Unidentified gunmen killed a pastor and five congregants at a Protestant church in northern Burkina Faso on Sunday, authorities said.
The West African nation has seen an upsurge of jihadist violence this year, but it is the first time a church is targeted.
Government spokesman Remy Fulgance Dandjinou said the attack took place in the commune of Silgadji.
At least two other persons are missing, a security source told AFP.
"The attack took place around 1 p.m. local time, when congregants left the church at the end of the religious service," a witness told AFP."
"The attackers were on motorbikes and fired shots in the air before targeting congregants," the witness said.
Jihadist violence on the rise in Burkina
On Friday (26 April), attackers on motorbikes killed six people in the eastern Koulpego province, including five teachers at a local school.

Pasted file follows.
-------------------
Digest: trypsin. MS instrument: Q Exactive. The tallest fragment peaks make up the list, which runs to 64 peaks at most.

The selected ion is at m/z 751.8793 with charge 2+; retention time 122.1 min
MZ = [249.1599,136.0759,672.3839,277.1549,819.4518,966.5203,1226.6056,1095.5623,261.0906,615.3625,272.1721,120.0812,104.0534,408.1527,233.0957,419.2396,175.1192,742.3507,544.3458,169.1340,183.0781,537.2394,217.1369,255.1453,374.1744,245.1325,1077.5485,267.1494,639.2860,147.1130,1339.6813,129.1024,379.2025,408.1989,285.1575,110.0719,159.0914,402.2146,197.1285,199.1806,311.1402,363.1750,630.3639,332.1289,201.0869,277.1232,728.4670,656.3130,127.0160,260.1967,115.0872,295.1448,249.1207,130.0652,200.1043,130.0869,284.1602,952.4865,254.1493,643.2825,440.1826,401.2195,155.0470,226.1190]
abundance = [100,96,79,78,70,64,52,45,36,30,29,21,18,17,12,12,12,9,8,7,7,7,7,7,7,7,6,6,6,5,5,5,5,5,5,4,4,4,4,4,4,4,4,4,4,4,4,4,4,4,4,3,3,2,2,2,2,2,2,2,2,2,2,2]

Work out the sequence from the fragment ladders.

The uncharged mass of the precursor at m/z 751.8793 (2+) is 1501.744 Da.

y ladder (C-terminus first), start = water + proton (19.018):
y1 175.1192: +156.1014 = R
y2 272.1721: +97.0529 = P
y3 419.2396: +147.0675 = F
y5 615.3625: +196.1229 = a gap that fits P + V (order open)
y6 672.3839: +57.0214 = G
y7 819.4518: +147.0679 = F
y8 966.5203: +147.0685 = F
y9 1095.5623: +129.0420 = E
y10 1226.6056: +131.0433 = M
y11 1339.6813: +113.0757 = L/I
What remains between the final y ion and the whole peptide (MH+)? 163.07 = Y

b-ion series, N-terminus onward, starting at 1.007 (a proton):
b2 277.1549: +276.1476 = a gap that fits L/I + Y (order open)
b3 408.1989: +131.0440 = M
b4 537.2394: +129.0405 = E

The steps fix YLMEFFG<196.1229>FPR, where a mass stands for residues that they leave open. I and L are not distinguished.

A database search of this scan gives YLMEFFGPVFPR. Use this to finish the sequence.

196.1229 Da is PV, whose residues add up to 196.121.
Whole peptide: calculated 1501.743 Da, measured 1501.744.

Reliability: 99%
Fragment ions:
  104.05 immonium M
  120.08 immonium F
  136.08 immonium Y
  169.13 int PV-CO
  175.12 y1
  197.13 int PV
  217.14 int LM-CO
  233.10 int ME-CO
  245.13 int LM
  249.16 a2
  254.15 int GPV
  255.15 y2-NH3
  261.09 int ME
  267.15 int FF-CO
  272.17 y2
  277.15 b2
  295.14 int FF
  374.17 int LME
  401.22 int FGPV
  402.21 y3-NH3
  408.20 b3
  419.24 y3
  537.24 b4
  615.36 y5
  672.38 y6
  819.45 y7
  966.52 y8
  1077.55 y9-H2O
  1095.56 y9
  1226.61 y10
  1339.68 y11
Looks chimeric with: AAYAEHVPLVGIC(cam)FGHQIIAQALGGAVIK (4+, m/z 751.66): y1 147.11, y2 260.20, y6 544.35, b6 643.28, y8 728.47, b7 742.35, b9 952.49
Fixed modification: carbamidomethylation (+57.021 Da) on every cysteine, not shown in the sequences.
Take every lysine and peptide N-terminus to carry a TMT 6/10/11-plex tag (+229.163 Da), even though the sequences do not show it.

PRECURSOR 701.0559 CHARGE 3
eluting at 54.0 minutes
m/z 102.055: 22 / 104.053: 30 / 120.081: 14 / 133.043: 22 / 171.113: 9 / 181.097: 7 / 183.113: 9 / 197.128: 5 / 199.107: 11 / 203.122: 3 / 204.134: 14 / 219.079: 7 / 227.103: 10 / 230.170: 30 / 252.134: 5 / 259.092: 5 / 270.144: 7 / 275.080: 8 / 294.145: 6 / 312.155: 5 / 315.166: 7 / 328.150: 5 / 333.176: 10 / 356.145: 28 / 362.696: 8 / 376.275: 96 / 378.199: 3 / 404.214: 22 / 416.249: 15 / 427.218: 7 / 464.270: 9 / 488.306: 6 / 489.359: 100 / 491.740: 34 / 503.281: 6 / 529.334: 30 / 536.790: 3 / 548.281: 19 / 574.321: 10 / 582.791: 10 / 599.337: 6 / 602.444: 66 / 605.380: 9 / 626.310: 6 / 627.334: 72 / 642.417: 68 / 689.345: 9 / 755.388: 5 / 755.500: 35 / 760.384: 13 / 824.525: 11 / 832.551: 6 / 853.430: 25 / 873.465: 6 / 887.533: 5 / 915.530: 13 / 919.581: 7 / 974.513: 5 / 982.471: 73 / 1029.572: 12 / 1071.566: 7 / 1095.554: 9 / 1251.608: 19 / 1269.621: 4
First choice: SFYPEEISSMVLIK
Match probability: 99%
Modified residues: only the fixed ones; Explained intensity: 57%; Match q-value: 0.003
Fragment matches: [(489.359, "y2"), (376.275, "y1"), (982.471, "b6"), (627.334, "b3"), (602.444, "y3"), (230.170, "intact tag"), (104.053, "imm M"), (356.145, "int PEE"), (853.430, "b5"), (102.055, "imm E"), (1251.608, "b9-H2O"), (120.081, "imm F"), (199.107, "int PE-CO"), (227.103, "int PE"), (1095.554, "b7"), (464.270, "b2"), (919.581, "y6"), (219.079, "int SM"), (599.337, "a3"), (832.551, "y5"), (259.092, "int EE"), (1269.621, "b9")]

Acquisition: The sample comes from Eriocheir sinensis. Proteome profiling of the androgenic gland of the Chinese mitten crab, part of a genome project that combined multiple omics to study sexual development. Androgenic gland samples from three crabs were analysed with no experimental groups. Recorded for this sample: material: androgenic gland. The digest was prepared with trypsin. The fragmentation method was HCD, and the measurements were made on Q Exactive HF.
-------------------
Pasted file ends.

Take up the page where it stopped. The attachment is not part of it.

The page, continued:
Dandjinou said on Monday that the latest attack was the first to target a church in the majority Muslim country where religious groups have historically lived together peacefully.
Burkina Faso, which boasts of a history of religious tolerance, has been beset by a rise in attacks as groups based in neighbouring Mali seek to extend their influence over the Sahel, the arid scrubland south of the Sahara.
A total of 350 people have been killed since 2015, according to an AFP tally.
The government declared a state of emergency in several northern provinces bordering Mali in December because of deadly Islamist attacks, including in Soum, the region where Sunday's attack took place.
"Armed groups...have every interest in troubling or going against the good understanding between religions. We have observed this strategy in other countries in the region and in the world," said Rinaldo Depagne, West Africa Project Director at International Crisis Group.
Around 55 to 60 percent of Burkina Faso's population is Muslim, roughly 20-25 percent are Christian and the rest follow indigenous religions, according to the US State Department.